Some advocates of Constitutional Reforms were not happy with the tinkering with some aspects of the 1999 Constitution by the Legislature – a party political approach which looks selfish.  On Constitution, an expert on French Constitution, Dorothy Pickles wrote that, ‘it is not that constitutions cannot guarantee to safeguard the future.  There are some ills for which constitutions have no cure and among them are deep and bitter political divisions‘  It is quite evident that in this country, one may sorrowfully acclaim, there are clear signs of very deep and perplexing bitter ethnic rivalries and sharp religious differences causing serious political divisions.

The real problem with us as a serious nation is a total reliance on partial solution to achieve a temporary relief, and which by itself, portends future danger.  We as a nation should not tempt God to solve our problems, while praying fervently with hands steeped in corruption and wasteful spending.

I have written several times that the advocates of a National Conference or National Discourse are really pointing at the clear wisdom of re_examining the entire structure of the National Question.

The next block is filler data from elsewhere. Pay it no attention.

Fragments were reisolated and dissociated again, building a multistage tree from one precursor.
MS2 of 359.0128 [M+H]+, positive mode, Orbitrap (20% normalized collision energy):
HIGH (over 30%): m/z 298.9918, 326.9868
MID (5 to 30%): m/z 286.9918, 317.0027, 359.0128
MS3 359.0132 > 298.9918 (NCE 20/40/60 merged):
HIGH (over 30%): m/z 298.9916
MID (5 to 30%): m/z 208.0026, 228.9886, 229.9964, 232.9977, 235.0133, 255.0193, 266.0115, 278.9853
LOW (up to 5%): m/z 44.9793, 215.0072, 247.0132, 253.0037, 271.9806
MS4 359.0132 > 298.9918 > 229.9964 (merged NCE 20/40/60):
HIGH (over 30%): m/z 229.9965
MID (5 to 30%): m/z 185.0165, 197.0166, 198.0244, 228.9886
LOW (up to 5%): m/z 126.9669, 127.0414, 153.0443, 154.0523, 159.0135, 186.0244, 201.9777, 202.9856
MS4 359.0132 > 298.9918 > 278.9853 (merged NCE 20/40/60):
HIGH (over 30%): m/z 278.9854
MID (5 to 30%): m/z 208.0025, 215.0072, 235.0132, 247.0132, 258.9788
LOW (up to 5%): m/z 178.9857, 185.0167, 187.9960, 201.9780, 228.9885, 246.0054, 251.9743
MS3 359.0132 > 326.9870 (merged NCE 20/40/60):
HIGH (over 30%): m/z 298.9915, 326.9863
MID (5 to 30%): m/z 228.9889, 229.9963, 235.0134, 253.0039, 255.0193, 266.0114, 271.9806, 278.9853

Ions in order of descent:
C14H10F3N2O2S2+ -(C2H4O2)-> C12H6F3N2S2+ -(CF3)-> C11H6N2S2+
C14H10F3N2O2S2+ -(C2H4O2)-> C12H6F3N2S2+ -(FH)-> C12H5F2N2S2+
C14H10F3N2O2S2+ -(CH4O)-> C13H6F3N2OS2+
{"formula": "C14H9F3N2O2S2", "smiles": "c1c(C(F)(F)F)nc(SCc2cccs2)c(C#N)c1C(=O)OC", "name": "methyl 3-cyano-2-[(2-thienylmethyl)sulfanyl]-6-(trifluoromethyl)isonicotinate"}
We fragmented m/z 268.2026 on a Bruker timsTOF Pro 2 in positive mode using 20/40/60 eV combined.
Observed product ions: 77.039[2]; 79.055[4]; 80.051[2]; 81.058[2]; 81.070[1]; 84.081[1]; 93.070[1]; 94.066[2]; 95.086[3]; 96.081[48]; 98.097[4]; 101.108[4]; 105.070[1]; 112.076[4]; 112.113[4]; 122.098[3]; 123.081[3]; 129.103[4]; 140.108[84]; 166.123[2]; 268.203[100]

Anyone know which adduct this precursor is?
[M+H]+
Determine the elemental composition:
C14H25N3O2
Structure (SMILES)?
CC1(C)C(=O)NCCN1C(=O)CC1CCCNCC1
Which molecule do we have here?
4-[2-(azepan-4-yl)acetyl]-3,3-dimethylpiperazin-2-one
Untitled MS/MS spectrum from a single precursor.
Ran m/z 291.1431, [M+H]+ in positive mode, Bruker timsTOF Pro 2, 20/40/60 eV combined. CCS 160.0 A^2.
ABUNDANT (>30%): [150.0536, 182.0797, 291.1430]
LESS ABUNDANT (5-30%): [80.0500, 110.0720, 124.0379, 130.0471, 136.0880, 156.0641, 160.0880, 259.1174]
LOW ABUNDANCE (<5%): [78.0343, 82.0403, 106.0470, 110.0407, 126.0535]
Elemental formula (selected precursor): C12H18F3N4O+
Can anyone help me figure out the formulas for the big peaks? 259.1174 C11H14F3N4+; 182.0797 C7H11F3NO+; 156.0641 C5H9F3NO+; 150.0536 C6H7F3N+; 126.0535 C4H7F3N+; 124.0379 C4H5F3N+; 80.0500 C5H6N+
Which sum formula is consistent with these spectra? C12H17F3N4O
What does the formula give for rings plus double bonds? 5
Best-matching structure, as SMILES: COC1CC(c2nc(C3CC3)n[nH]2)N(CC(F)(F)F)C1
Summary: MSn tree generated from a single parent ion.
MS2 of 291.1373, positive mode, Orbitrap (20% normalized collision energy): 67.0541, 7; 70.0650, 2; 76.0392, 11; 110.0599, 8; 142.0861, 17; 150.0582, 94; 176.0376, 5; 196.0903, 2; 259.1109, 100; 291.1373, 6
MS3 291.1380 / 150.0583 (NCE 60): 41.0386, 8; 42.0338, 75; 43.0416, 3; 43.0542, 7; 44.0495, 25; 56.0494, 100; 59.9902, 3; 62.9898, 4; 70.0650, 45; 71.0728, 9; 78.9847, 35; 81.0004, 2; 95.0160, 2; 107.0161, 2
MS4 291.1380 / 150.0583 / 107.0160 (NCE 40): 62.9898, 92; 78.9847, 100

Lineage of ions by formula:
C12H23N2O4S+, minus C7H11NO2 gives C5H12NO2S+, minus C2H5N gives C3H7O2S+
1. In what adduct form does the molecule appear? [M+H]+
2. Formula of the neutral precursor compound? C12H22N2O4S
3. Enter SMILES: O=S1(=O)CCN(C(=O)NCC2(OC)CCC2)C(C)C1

This will embrace the power of the Federal Government in a federation; the actual cost of running all levels of government; cost of elections; equitable sharing of resources with respects to the ‘national cake‘; resource control (which has engulfed the nation in fratricidal mini words;  unproductive economy; deepening poverty and other factors which tend to tear us apart inspite of the binding cord of the black gold (crude oil and gas).

If it is generally agreed that all is not quite well with the country inspite of our assumed blessings of natural and human resource,  what could stop us from pausing a bit and re_examine our position as a decaying Nation.  In sports, by our unseriousness, we have compromised our lending position as a black nation by celebrating defeats upon defeats.

Happily in world athletics, our sliding backwards has been covered by the various blacks of the United States and the West Indies.

In Nigeria, this is the time to rethink and reflect on our present political development and economic growth.  There are different economic models to follow, and from our past experience, several forms of democracy to examine.  The choice is ours after a serious Dialogue.  It is better for political stability that President Jonathan has not announced his candidacy for 2011 election.  A visionary leader would not put his mind on party victory at all costs during elections but on building a strong nation out of so many nations.
At present,  Nigeria needs agreed policy on economic models; restructuring of states into viable zones or other types; decentralized police and security agencies; presidential/parliamentary system of government; credible system of voting and just and equitable distribution of nation‘s resources.  Whatever time it takes to achieve these objectives would be beneficial.

Let the nation forget elections in 2011 and work for future prosperity.